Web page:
WFP steps ups efforts to avert hunger

JOHANNESBURG - Amid reports the country will experience another year of food shortages, the United Nations World Food Programme (WFP) this week said it was stepping up efforts to avert hunger in Zimbabwe.

Officials told The Zimbabwean they had embarked on a number of programmes to shield vulnerable members of society from the setback, who over the years have borne the brunt of starvation over the last decade.

WFP is currently providing support to HIV/AIDS patients and their households, home-based care, orphans and vulnerable children, and internally displaced people targeting approximately 300 000 people. Subject to the location, beneficiaries receive assistance in-kind, or as a combination of food and cash or through Electronic-vouchers to be redeemed in shops. In terms of what WFP is currently doing in Zimbabwe, during the 2010/11 lean season, at peak WFP assisted some 1.3 million people in Zimbabwe until March 2011 as part of the Seasonal Targeted Assistance (STA) and Safety Net (SN) programmes, Stephanie Savariaud, WFP Public Information Officer for East and Central Africa, said from Nairobi Kenya.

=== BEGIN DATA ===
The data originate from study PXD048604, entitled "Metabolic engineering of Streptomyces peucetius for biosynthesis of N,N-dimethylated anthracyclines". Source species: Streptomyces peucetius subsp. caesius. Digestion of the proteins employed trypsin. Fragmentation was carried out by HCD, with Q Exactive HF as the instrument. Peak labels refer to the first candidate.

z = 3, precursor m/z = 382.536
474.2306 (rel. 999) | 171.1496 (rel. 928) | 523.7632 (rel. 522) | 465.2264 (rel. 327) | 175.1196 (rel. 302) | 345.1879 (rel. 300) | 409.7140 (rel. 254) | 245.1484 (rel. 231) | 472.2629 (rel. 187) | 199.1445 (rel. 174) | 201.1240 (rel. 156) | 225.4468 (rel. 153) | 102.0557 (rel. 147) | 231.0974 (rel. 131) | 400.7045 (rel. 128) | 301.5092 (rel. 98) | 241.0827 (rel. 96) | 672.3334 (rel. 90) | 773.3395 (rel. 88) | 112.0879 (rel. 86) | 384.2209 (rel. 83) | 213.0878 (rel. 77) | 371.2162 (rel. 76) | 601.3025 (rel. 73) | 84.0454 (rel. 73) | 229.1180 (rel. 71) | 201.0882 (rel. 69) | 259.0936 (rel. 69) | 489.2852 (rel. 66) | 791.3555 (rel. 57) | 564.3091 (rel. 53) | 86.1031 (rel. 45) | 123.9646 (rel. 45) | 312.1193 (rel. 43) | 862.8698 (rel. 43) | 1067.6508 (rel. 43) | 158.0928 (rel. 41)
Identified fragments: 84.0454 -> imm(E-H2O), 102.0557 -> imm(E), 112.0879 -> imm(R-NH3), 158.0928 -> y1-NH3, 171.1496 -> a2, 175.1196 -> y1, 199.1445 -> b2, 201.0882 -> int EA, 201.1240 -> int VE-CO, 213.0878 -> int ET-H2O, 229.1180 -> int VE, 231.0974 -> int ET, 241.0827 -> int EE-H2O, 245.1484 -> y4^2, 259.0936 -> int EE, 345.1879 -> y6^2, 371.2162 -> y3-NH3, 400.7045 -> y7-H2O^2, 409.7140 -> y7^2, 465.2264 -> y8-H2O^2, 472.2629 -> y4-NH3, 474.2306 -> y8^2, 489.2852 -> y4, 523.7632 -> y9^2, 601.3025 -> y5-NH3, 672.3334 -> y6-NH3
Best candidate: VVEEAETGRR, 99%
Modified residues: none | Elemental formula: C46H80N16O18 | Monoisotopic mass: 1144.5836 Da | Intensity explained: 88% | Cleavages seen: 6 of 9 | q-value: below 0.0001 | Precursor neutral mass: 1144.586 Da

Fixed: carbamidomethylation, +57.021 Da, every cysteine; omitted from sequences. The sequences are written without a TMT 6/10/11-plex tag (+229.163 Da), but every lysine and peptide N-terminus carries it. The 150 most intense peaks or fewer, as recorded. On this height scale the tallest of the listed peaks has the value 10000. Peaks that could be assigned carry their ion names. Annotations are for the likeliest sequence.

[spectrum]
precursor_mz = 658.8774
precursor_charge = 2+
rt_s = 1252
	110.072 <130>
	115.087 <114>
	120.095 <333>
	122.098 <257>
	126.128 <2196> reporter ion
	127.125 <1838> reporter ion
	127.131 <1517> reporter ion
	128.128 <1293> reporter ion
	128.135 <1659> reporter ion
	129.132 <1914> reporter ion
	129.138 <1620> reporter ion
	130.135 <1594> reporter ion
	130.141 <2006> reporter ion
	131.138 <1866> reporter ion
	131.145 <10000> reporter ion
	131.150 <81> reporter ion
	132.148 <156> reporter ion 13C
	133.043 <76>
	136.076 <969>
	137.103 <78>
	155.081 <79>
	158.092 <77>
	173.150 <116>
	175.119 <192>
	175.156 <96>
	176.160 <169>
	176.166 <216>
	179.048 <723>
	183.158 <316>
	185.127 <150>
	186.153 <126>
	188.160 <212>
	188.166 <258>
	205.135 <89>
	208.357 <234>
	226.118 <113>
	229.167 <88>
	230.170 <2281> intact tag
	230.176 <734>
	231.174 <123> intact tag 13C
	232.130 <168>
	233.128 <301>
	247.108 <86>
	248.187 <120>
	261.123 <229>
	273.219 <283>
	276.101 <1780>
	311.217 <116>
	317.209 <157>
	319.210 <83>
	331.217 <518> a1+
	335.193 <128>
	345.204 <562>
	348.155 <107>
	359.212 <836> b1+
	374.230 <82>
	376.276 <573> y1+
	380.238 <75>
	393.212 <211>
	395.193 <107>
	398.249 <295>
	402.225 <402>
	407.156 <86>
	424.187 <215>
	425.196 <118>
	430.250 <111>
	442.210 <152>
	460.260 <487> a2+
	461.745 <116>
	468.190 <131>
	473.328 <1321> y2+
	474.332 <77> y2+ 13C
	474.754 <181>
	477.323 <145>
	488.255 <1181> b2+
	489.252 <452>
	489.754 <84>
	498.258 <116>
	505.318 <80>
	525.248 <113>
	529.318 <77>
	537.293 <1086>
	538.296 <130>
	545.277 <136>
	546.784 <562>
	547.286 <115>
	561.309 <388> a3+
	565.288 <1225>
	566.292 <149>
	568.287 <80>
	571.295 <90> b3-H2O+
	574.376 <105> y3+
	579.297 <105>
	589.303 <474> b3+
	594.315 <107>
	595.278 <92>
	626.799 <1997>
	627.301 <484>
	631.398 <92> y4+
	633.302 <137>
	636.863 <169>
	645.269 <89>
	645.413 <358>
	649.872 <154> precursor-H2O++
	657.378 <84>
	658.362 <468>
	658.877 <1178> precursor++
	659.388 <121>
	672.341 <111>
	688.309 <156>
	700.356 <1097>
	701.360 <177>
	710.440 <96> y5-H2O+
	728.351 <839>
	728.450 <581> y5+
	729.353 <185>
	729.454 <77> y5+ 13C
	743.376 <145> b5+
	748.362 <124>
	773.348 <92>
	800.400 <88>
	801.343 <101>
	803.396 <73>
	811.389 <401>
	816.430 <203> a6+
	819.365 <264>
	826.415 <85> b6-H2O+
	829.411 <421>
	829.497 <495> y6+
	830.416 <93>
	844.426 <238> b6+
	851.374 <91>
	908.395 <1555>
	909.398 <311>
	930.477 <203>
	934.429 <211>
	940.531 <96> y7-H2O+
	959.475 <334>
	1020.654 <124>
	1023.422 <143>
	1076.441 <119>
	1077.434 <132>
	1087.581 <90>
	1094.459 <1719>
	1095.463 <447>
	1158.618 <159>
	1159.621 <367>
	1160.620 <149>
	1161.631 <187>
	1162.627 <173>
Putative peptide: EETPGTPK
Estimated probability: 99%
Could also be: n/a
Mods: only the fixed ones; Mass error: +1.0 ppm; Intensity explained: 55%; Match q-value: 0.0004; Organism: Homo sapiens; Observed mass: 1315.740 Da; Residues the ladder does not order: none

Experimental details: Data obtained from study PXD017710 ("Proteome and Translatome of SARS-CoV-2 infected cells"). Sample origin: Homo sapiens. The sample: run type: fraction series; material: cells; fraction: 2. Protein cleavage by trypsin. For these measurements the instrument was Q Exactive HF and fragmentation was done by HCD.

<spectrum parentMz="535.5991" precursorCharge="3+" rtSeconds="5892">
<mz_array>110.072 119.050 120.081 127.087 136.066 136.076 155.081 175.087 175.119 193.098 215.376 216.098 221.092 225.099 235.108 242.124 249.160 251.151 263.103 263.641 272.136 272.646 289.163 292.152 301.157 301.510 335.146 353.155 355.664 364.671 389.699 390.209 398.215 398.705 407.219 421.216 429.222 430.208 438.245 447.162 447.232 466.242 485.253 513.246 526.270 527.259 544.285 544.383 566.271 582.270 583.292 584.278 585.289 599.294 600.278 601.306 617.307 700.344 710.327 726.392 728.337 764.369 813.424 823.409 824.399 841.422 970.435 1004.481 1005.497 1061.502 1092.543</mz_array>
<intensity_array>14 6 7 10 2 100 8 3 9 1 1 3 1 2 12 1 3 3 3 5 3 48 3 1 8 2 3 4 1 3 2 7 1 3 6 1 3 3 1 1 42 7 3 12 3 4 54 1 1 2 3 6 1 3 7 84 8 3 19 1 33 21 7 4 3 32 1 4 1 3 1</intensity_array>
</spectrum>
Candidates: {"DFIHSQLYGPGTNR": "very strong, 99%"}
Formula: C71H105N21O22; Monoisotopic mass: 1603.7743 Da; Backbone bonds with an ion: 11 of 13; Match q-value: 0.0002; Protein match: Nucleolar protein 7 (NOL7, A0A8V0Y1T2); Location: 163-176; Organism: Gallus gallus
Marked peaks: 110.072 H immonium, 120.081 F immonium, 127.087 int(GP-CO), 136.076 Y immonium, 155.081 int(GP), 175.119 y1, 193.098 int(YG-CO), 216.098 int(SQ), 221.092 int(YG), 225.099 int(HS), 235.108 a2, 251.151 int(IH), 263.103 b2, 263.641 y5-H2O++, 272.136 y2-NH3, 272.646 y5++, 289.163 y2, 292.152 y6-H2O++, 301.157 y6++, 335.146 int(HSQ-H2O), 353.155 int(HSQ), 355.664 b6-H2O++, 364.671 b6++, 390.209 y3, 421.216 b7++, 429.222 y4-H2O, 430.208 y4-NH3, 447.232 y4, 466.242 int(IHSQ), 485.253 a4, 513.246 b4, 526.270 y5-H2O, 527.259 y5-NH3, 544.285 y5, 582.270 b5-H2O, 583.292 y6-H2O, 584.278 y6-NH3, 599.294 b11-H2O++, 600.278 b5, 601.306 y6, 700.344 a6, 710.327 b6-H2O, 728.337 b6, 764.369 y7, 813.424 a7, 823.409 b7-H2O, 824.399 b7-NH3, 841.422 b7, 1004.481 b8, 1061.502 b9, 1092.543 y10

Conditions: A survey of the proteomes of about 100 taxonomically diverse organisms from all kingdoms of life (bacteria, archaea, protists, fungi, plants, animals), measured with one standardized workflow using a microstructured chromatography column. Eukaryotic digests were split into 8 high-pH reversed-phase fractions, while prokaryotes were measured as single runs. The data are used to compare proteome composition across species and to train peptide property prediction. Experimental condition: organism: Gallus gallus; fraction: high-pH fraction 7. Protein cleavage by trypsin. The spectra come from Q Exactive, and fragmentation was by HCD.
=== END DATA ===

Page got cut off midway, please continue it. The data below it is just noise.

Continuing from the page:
WFP, which is part of an elaborate multi agency partnership with the government under the umbrella Zimbabwe Vulnerability Committee, has, since the collapse of the countrys commercial agricultural sector, sourced food for millions of Zimbabweans who faced starvation over the last decade. Zimbabwe, formerly a food exporter, has over the years relied on food imports and handouts to avert hunger.

This coincided with the so-called land reform exercise that the Mugabe regime embarked on in 2000, purportedly to distribute among indigenous Zimbabweans. The partisan project, which was marred by violence against mainly white commercial farmers, saw prime land end up in the hands of Mugabe and his cronies as well as ill-equipped new farmers. A report released in April said six of the country’s ten provinces were faced with severe food shortages with Masvingo, parts of Manicaland, Midlands and the Matabeleland Provinces cited as the worst affected.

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